First, using an ex vivo choroid sprouting assay, we examined whether the addition of exogenous cytokines affects neovascularization. We found that addition of TNF-α to the culture medium statistically significantly increased sprouting compared to the untreated wells (Figure 1A). Specifically, the mean (± SEM) ratio of the relative sprouting area between the TNF-α-treated and untreated wells was 1.6±0.2 (n = 8; p=0.01, Student t test). In contrast, addition of either IL-6 or IL-8 statistically significantly decreased the sprouting area (Figure 1A), with a relative ratio between treated and untreated wells of 0.64±0.1 (n = 9; p=0.01, Student t test) and 0.47±0.14 (n = 8; p=0.007, Student t test), respectively. Addition of either IL-1β or VEGF had no effect on choroid sprouting (Figure 1A). The lack of an effect of VEGF in this model may have been due to the high levels of VEGF present in the growth medium [29], which may have obscured any possible effect of VEGF added to the medium.

Next, we examined whether supernatant collected from cultured M1 macrophages affects choroid sprouting and found that addition of this supernatant statistically significantly increased the sprouting area to 1.33±0.12 (n = 7, p=0.04, Student t test) relative to the untreated wells (Figure 1B). Moreover, this increase was prevented by adding either anti-TNF-α or anti-VEGF to the M1 supernatant, although treatment with either anti-TNF-α or anti-VEGF alone had no statistically significant effect on choroid sprouting (Figure 1B).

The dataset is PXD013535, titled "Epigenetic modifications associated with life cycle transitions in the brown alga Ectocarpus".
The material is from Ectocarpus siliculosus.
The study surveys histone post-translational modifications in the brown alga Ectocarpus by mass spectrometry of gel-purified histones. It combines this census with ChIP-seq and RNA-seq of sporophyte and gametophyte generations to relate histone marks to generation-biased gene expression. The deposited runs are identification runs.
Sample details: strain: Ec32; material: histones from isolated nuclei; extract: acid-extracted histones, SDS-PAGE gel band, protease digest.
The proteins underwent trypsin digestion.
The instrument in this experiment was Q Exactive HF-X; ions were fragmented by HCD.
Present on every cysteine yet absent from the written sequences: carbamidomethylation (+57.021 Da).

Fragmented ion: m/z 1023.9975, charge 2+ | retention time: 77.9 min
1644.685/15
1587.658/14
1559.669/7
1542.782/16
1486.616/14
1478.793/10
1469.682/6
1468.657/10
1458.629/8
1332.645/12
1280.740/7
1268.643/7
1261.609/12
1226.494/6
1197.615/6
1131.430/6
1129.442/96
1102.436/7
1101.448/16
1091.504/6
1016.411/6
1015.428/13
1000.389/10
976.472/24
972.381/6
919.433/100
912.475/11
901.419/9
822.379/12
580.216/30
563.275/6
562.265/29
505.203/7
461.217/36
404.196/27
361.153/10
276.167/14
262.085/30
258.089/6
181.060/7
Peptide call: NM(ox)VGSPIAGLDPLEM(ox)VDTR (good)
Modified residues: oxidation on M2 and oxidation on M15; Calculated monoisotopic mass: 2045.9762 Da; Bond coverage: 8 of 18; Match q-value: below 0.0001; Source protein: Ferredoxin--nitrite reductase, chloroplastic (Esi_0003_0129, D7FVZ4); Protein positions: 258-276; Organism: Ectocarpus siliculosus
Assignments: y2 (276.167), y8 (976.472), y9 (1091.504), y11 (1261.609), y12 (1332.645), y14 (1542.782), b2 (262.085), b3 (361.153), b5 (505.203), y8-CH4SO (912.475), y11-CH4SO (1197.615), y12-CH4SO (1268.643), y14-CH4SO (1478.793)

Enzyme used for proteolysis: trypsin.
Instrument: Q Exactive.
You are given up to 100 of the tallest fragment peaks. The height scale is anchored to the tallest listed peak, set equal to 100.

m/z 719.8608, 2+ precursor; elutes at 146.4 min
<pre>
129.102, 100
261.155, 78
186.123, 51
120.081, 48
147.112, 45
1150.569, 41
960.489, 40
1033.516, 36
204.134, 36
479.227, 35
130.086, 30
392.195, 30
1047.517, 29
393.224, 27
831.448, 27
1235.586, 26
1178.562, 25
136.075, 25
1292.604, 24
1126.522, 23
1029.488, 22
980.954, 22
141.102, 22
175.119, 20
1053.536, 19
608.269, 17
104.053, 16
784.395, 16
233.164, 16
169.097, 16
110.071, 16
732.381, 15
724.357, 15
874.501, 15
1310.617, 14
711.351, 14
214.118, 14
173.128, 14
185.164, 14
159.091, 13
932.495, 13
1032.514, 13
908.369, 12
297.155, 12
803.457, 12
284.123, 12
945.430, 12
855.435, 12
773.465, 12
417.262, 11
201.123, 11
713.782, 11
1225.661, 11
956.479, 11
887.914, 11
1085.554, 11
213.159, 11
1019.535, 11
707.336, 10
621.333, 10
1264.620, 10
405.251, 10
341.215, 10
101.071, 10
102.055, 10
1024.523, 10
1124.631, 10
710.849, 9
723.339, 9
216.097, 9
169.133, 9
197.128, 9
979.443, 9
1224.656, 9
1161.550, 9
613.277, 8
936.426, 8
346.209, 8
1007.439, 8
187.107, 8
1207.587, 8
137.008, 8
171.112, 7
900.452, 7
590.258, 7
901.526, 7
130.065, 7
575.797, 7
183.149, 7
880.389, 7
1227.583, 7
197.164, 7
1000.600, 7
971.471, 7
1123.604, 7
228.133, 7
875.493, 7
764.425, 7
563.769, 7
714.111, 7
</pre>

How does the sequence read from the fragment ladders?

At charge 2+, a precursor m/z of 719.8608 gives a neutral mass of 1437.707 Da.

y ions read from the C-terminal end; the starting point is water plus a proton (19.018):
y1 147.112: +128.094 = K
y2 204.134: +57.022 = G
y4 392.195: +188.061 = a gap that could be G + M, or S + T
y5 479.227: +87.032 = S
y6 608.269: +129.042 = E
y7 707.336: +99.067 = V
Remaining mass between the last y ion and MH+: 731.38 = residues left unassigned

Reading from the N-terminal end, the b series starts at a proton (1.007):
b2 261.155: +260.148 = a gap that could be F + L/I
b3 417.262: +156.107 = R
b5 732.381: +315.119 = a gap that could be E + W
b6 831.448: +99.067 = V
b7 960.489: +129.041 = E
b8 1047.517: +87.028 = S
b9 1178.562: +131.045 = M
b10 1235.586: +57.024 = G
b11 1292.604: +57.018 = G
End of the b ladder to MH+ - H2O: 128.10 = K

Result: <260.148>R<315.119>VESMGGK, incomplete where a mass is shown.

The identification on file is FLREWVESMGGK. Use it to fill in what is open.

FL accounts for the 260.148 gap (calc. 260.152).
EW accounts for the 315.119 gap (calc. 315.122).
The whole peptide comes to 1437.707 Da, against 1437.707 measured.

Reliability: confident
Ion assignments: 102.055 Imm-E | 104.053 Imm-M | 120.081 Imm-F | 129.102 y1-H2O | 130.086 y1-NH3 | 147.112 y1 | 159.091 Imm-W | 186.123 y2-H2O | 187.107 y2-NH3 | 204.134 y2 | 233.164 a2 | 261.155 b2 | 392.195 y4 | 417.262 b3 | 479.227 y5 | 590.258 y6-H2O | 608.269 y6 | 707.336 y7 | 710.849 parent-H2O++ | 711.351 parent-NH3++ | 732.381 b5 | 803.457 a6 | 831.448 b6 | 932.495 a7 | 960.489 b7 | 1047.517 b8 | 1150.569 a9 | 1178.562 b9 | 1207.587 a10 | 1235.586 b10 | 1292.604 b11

Taken together, these findings suggest that TNF-α—and possibly VEGF as well—mediates the proangiogenic effect of M1 macrophages in choroid sprouting. Moreover, the increase in sprouting induced by M1 supernatant, but not VEGF alone, suggests that macrophages can induce choroid sprouting via a VEGF-independent pathway.

Anti-TNF-α therapy prevents the proangiogenic effect of human MI/L macrophages in an in vivo model

Next, we used an in vivo model of LI-CNV to examine whether intravitreal injections of anti-TNF-α can reduce the proangiogenic effects of M1 macrophages. We found that intravitreal adoptive transfer of M1 macrophages statistically significantly increased the CNV area compared to controls (Figure 2). Moreover, this increase was eliminated by coinjecting either anti-TNF-α or anti-VEGF together with M1 macrophages. Consistent with the ex vivo results, we also found that injecting anti-TNF-α alone had no effect on CNV (Figure 2). Interestingly, and in contrast with the ex vivo results, we also found that intravitreal injection of anti-VEGF alone statistically significantly reduced the CNV area (Figure 2).

Cell origin and environment can explain part of the variance in TNF-α expression at the mRNA and protein levels

Next, we examined our previous data regarding the expression profile of activated macrophages obtained from patients and controls [11] to determine whether cell origin, or the environment, or both can explain the variance in the expression of TNF-α and other cytokines in macrophages, thus indicating that expression is modifiable. At the mRNA level (Figure 3A), we found that 29% of the variance in the expression of TNF-α, VEGF, and PDGF measured in three macrophage subtypes cultured from patients with nvAMD (n = 7) and age-matched controls (n = 9) was explained by cell origin (i.e., patient-derived factors). However, 16%, 20%, and 9% of the variance in the TNF-α, VEGF, and PDGF mRNA levels, respectively, was explained by environmental factors (i.e., the cell culture conditions used to generate the macrophage phenotypes). Finally, 55%, 51%, and 62% of the variance in the TNF-α, VEGF, and PDGF mRNA levels, respectively, was either unexplained or was explained by the interaction between the cell origin and the environment.